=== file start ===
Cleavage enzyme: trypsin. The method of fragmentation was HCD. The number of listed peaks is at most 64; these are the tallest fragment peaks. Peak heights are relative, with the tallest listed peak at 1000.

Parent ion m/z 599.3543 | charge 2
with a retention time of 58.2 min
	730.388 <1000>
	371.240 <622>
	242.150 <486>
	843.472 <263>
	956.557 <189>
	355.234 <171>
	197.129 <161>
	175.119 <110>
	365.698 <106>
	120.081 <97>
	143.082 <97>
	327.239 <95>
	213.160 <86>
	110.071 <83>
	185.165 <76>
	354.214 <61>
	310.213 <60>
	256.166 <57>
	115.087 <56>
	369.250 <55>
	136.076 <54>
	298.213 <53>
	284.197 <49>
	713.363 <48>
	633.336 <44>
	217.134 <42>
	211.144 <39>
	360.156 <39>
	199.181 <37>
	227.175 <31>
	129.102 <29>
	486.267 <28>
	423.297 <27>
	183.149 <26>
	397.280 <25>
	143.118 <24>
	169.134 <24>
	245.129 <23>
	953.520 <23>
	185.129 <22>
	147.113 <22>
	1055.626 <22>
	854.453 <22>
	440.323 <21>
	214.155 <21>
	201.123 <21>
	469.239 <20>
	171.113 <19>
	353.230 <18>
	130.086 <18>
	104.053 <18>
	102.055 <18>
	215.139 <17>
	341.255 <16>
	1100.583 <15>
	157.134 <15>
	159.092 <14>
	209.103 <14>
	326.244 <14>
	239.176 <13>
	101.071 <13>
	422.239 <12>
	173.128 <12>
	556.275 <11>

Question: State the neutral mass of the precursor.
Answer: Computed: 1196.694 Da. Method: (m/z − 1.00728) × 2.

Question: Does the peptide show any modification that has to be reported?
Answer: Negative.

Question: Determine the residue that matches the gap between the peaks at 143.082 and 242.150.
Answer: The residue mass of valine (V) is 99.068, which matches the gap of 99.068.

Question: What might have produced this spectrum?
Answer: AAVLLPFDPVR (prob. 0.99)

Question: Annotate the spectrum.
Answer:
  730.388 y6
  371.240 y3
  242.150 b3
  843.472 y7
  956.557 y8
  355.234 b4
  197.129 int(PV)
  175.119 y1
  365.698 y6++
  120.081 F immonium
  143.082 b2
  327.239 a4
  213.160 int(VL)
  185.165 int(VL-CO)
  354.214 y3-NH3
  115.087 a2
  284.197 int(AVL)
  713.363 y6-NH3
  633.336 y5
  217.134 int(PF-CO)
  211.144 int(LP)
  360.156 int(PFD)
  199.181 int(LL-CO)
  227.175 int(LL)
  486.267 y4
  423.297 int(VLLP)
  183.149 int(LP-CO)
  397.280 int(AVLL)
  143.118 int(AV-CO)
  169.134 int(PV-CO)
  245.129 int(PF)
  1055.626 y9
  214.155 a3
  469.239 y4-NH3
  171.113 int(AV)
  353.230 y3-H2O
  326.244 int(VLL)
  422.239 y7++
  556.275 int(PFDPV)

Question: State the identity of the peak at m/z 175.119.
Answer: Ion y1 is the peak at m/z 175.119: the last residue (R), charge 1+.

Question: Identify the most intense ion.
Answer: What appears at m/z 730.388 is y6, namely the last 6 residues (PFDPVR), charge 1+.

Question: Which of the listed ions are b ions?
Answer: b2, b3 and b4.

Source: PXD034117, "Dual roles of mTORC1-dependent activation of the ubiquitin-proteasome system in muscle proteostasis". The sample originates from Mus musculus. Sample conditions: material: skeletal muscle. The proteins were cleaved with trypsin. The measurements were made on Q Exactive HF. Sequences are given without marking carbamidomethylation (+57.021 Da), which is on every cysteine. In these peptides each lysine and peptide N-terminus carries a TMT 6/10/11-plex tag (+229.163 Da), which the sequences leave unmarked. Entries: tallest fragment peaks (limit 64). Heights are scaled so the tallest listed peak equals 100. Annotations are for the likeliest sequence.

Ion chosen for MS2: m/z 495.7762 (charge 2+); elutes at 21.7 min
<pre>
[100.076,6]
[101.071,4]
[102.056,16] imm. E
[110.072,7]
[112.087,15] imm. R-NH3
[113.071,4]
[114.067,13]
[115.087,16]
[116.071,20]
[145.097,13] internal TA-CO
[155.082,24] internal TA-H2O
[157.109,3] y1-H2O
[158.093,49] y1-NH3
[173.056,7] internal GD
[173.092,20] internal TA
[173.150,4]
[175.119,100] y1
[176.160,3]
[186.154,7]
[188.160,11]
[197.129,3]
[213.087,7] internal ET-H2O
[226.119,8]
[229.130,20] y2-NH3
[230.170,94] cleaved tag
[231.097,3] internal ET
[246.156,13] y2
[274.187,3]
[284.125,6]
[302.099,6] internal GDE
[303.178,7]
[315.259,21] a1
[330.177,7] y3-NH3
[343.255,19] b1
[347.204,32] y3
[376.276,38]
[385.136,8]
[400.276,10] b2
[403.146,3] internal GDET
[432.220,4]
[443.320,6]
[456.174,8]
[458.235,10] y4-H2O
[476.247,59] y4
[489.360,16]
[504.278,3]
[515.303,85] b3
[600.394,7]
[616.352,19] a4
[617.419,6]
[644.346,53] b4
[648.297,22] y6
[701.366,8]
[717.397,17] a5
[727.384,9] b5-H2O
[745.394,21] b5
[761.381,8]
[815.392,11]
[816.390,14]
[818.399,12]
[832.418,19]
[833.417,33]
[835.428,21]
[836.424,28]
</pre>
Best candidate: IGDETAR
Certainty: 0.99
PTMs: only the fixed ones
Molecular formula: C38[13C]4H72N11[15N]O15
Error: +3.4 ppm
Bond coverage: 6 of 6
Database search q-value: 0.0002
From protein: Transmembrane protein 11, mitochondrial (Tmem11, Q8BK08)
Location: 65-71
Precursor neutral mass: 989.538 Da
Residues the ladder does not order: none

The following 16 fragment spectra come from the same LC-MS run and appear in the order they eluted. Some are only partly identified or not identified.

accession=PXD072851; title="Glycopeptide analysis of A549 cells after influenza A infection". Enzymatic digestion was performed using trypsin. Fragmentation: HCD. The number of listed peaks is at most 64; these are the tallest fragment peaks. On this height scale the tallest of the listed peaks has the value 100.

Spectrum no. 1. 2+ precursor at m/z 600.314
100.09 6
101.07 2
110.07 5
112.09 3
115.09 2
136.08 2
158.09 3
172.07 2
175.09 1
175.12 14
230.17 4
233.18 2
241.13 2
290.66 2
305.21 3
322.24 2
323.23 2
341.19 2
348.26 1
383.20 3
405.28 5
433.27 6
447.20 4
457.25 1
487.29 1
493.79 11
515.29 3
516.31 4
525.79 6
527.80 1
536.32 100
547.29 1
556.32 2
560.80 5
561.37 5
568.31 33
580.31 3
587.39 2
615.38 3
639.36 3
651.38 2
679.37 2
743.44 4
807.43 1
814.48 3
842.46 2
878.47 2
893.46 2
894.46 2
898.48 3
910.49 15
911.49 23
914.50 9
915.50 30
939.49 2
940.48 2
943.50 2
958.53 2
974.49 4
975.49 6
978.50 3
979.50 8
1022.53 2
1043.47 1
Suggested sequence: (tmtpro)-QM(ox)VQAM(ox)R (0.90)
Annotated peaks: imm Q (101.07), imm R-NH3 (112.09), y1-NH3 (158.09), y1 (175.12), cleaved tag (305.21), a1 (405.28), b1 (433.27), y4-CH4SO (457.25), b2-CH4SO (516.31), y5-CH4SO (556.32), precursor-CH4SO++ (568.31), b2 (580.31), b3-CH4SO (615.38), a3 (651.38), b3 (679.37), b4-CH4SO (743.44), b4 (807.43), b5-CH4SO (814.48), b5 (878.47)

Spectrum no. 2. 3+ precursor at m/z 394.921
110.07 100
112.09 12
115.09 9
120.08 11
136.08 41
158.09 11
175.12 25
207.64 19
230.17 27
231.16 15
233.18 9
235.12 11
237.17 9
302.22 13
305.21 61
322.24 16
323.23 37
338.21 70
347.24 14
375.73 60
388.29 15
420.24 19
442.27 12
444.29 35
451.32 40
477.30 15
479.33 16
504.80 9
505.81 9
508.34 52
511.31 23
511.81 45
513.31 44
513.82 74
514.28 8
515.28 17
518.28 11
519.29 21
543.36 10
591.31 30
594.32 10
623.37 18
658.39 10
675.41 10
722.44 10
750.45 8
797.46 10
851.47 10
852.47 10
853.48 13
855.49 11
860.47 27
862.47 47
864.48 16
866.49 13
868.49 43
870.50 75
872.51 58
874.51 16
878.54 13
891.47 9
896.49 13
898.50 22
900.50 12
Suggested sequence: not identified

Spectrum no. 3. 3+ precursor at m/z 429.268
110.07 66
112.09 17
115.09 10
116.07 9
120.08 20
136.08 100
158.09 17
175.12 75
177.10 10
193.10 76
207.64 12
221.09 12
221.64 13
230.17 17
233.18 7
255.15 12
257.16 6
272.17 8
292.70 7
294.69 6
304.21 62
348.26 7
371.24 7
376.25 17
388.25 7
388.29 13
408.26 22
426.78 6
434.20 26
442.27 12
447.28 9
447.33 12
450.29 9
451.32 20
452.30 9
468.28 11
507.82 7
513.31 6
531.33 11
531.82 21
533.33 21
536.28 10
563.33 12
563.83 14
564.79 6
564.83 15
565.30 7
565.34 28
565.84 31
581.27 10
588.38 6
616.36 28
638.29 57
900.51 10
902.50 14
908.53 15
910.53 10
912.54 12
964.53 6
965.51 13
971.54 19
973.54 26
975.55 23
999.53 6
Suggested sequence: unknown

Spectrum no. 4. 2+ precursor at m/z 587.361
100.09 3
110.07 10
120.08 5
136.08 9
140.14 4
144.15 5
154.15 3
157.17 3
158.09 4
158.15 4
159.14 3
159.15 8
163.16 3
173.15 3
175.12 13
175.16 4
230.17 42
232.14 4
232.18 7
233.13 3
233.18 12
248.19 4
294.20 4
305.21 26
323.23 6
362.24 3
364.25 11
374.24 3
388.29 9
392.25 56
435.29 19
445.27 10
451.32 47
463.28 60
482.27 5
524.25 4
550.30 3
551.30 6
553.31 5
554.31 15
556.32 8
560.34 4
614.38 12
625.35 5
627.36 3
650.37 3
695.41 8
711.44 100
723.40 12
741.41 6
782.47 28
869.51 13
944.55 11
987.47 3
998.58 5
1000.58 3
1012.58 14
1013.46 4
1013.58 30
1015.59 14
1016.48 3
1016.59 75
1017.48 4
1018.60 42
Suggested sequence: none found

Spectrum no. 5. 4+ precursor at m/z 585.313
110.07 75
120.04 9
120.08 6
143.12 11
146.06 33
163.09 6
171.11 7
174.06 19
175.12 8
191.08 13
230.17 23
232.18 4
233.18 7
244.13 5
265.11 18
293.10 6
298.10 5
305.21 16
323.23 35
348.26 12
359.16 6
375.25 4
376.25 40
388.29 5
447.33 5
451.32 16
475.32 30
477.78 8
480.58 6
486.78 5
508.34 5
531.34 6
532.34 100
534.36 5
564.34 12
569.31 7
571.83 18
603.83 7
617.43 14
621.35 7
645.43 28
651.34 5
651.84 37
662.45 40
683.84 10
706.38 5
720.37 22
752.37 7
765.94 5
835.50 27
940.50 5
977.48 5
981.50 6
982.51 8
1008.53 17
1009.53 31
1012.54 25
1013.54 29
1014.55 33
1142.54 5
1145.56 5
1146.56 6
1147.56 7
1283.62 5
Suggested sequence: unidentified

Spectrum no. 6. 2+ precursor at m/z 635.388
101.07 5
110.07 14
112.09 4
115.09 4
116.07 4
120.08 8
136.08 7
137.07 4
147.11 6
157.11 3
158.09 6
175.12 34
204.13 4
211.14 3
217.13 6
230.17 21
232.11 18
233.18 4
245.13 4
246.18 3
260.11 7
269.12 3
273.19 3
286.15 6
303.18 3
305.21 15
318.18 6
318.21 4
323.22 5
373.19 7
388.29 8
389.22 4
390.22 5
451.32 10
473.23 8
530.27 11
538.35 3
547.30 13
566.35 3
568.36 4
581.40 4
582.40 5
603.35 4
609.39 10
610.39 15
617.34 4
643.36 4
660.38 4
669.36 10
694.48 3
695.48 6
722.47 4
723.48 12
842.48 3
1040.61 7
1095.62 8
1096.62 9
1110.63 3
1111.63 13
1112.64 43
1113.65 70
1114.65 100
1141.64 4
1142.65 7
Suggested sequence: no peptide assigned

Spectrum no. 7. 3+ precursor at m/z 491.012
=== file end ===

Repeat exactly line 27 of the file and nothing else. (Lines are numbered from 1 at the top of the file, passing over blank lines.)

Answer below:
	713.363 <48>